I am not sure whether everyone knows the difference: the what’s-in-a-name street philosophy that comes when tagged with the name of a flower after all; a rose by any other name. Not that voters would not know the difference between a lotus and a cauliflower, but whether that difference applies to government policies created by the politicians who use these symbols to get themselves elected.

Not a single manifesto of any political party in the country makes a case for plant rights. That phrase, if posed as a demand — especially when it comes in the wake of all the Bills passed hurriedly to proclaim for ourselves the “Welfare” state that the Constitution wants the Indian nation to be — would be a mad joke. The manifestoes of political parties do not mention the welfare of trees for the simple reason that plants do not walk to an election booth to vote. One political party lists “Economy and Ecology” in the same breath, which is clearly an indicator of what the “environment,” that umbrella term for everything good-and-green stands for in the capitalist imagination, an unabashed utilitarianism.

I look at the symbols of political parties and think of the humour and gossip that come to me from friends all over the country. A friend from Bangalore, for instance, reports that the BJP has asked its supporters to vote for “Aam”; not the “Aam” Aadmi Party but the Pattali Makkal Katchi (PMK), whose symbol is the mango. Another one, from Chennai, is about the AIADMK’s need to change its symbol from two leaves to two trees for greater strength. This one from Nagpur — the phool jhadu (the broom) is also a flower, don’t forget.

It is interesting to look at the history of the origin of such symbols from plant life. Here is how TMC chief Mamata Banerjee chose the Trinamool’s symbol: “On the way (from Delhi to Calcutta), I began to sketch. Right from the beginning, I had kept the grassroots image in mind, in keeping with the word Trinamool, which in Bangla means grassroots. That is how I thought of the ghas phul (grass and flowers) — the two flowers blossoming from a common stem symbolises Bengal’s rich heritage, best represented by the twin greats Rabindranath Tagore and Kazi Nazrul Islam” (My Unforgettable Memories). In other words, the grass and the flowers always have to stand for something else; they have no identity or even political worth otherwise.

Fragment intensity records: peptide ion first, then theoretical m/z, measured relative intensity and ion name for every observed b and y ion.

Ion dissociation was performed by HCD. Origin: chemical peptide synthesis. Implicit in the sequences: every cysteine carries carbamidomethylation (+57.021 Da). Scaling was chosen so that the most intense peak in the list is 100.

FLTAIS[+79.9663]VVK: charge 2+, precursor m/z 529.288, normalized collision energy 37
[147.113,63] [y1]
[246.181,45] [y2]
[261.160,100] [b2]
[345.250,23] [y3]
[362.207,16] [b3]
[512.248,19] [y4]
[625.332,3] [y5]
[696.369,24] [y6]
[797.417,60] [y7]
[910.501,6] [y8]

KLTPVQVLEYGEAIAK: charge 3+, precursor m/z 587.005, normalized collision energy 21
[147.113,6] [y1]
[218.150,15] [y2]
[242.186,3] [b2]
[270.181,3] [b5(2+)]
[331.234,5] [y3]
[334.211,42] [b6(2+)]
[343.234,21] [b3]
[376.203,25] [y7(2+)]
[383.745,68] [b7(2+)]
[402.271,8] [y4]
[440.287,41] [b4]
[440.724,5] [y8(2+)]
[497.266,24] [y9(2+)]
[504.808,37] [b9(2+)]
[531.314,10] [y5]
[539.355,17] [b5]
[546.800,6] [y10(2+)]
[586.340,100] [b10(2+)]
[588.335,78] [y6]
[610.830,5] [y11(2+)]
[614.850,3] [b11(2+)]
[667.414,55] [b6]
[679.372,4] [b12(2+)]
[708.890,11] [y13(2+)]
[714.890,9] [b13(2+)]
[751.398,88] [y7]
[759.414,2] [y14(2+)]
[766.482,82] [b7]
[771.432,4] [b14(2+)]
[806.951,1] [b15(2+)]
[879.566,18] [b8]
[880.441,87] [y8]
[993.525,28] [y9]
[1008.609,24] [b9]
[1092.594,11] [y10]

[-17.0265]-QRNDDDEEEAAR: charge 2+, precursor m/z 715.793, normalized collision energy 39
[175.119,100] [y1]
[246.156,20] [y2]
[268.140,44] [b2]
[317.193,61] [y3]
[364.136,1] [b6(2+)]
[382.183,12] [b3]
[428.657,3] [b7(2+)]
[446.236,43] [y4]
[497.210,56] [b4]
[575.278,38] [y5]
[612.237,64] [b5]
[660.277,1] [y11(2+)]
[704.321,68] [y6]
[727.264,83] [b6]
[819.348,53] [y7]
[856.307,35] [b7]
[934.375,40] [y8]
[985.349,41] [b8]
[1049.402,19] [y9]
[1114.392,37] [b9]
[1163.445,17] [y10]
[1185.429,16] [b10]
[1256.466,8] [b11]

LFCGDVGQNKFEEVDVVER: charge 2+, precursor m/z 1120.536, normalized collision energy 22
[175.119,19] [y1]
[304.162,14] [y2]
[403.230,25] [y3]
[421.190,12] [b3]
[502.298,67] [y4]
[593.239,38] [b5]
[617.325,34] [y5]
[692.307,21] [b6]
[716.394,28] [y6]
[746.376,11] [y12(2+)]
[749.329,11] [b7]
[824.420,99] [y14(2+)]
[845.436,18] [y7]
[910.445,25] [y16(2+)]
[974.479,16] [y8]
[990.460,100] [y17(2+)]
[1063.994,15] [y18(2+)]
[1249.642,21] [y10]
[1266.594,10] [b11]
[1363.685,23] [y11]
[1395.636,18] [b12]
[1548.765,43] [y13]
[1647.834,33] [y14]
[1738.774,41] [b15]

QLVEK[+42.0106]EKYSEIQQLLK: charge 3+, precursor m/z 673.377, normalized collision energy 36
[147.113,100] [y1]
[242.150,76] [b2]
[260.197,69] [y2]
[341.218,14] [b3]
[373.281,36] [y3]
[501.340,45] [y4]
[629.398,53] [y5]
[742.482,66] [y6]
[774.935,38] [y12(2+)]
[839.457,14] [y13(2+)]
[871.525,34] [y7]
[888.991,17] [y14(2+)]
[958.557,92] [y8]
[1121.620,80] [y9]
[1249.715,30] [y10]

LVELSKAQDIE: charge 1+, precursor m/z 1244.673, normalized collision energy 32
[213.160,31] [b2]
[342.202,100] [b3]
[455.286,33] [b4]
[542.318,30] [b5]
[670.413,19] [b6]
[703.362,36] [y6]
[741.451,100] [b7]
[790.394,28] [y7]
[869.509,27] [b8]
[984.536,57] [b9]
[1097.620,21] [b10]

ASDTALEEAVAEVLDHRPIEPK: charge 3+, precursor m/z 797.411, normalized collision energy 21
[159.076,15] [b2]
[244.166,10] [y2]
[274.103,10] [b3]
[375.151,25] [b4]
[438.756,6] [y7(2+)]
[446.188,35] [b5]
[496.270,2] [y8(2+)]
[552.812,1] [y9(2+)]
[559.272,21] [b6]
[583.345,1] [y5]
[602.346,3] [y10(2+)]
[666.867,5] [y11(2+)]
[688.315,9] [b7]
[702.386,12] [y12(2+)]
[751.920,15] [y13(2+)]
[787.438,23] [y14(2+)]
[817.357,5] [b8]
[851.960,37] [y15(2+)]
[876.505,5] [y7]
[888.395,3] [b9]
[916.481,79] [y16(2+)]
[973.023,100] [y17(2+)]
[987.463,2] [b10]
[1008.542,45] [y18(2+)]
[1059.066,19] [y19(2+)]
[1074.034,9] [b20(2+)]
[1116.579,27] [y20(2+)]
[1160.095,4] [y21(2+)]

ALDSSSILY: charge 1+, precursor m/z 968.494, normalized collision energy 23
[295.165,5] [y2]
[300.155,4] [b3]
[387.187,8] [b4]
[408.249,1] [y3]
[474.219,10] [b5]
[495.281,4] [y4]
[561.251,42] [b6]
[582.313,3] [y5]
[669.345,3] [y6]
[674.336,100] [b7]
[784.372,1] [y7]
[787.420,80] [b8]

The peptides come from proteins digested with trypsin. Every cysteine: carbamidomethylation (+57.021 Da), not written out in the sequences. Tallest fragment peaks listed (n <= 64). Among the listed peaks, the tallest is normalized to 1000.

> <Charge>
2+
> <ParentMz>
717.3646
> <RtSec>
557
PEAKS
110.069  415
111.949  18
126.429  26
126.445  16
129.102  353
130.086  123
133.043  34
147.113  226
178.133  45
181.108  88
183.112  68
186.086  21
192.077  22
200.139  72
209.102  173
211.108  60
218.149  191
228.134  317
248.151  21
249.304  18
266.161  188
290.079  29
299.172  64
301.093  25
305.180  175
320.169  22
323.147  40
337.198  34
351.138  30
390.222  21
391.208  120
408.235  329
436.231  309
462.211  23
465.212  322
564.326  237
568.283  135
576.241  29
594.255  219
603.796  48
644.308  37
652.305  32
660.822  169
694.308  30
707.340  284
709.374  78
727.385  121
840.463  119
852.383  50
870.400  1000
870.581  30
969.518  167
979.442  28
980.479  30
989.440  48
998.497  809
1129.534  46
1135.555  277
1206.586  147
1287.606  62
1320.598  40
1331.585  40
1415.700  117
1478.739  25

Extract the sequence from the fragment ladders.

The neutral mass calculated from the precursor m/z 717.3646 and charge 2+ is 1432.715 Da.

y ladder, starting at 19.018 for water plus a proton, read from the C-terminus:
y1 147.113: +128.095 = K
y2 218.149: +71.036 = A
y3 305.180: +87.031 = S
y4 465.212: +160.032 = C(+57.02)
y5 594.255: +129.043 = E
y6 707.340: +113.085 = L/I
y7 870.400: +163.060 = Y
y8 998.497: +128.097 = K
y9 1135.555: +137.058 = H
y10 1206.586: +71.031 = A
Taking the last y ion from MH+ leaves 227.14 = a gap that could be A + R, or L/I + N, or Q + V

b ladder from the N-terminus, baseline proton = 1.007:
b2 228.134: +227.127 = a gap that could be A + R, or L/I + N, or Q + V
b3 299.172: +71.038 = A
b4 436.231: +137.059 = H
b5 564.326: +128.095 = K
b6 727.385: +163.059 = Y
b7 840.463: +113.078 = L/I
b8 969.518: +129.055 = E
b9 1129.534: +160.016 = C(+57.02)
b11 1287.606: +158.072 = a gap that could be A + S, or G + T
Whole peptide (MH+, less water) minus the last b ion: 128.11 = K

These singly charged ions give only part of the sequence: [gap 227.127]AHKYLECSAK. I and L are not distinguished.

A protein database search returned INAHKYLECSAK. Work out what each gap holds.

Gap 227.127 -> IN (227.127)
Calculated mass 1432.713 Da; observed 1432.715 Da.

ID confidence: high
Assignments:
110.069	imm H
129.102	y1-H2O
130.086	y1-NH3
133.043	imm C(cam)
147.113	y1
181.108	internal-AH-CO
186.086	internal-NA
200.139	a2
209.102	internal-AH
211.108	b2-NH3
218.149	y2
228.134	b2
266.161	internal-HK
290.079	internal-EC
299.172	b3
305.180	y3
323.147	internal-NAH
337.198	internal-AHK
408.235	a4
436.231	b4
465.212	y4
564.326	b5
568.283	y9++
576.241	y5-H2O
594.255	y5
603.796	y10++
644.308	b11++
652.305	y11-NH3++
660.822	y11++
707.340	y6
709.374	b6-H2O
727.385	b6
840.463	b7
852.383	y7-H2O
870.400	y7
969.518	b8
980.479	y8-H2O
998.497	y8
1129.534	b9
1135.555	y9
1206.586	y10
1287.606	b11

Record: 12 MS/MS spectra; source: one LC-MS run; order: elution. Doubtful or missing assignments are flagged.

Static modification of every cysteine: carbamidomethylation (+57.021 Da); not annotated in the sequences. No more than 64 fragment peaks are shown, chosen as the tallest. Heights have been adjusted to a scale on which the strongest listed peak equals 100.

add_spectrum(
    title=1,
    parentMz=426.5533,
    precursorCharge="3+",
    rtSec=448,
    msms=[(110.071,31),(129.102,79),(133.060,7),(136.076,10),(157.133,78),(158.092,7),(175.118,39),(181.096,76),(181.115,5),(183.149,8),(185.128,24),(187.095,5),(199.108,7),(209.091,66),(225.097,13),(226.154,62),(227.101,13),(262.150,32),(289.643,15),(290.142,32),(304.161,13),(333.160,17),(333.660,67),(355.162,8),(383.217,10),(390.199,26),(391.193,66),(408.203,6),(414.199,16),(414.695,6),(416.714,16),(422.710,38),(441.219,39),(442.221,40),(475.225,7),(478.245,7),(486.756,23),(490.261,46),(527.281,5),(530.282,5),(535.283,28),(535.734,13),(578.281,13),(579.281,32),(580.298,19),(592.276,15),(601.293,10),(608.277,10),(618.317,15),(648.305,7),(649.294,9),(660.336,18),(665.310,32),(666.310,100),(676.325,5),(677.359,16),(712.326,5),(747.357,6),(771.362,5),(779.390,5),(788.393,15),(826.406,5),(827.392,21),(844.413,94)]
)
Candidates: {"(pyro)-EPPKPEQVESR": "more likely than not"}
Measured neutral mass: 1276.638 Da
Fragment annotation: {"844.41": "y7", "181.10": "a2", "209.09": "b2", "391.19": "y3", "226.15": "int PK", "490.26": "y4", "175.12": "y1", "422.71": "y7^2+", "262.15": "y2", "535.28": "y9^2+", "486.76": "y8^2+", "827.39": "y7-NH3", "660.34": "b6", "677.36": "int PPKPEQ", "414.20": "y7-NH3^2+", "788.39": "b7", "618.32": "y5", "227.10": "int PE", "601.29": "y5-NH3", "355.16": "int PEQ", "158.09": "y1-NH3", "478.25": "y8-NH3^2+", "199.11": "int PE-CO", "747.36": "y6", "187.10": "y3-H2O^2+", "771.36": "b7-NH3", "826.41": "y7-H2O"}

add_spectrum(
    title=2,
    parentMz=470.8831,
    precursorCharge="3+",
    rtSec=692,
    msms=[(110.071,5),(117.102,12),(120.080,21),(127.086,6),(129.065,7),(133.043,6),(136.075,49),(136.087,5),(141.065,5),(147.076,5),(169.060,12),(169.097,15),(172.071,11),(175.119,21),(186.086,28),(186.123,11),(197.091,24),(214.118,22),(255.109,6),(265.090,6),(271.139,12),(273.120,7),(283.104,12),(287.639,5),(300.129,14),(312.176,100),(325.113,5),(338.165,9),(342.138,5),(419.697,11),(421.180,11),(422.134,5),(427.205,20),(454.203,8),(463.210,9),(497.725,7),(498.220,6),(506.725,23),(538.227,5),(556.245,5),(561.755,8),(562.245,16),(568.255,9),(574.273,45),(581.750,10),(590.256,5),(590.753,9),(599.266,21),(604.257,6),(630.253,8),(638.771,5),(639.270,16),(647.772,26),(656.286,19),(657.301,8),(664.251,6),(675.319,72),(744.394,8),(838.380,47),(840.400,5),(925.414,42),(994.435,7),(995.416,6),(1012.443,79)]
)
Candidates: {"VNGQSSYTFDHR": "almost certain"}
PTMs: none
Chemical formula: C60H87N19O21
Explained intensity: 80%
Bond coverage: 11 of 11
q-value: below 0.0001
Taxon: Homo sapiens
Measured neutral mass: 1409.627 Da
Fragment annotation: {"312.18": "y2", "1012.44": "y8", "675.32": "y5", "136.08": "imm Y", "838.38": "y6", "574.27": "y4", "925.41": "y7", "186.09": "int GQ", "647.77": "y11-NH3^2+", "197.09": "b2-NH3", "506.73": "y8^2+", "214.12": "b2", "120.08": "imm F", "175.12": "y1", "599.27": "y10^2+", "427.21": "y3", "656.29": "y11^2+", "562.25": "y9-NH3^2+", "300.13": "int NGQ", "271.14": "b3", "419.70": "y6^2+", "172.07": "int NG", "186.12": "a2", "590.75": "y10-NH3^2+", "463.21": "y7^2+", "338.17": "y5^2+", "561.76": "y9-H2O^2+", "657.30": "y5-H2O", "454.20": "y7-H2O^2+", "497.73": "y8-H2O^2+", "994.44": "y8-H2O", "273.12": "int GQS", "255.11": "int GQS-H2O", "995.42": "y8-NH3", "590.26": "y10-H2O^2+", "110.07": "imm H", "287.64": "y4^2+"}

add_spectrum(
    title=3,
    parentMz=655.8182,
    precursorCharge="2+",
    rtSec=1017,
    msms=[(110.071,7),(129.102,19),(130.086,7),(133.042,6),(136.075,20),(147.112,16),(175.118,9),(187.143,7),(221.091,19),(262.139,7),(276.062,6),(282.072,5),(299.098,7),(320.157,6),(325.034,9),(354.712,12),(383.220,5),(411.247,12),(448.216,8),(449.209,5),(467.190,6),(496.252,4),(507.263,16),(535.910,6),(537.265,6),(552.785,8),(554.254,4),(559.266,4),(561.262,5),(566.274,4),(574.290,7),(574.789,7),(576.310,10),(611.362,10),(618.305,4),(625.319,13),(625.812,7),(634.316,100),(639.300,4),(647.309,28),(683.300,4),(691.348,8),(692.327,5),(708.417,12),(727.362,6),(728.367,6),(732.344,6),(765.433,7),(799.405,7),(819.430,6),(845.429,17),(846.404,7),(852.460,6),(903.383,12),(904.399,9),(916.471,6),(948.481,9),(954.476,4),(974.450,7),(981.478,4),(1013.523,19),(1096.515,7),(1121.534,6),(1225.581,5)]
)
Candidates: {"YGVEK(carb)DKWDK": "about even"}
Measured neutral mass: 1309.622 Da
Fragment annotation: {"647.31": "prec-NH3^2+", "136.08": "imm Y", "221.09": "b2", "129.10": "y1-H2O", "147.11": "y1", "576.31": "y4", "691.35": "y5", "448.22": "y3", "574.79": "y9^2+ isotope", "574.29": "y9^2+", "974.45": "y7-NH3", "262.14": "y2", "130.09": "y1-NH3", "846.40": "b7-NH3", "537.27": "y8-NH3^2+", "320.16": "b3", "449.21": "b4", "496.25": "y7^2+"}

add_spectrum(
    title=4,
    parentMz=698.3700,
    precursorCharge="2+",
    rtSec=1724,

Voice of the inanimate

In the Bengali novella, Patapahari-r Bonodebota (The Forest God of Patapahari) by Neel Lohit (the Bengali writer Sunil Ganguly’s pen name), a forest ranger, in talking about the rights of plants, though not using that political word, says something remarkable: “Imagine a day when all plants and trees go on a strike, a bandh just for a day. All of us will die for want of oxygen.” Reading this, I was instantly reminded of Bolivia’s recent legislation (in December 2010) to grant all nature equal rights as humans. Justice William O. Douglas, writing against a 1972 decision by the United States Supreme Court, wrote, “Inanimate objects are sometimes parties in litigation ... So it should be as respects valleys, alpine meadows, rivers, lakes, estuaries, beaches, ridges, groves of trees, swampland, or even air that feels the destructive pressures of modern technology and modern life ... The voice of the inanimate object, therefore, should not be stilled.”

In Bangla, a kawla-gachh, a banana tree, is often used as a metaphor to stand in for “anyone.” The usage often goes something like this: “Even if a banana tree were to stand as a Trinamool candidate, it would win.” Five years from now, I hope a banana tree would actually be a candidate in a parliamentary election, and that I would be able to vote for him or her. The tree would at least be less corrupt and less communal and less noisy than the human-infested political world we get our passports stamped in.

(Sumana Roy is a writer based in Siliguri.)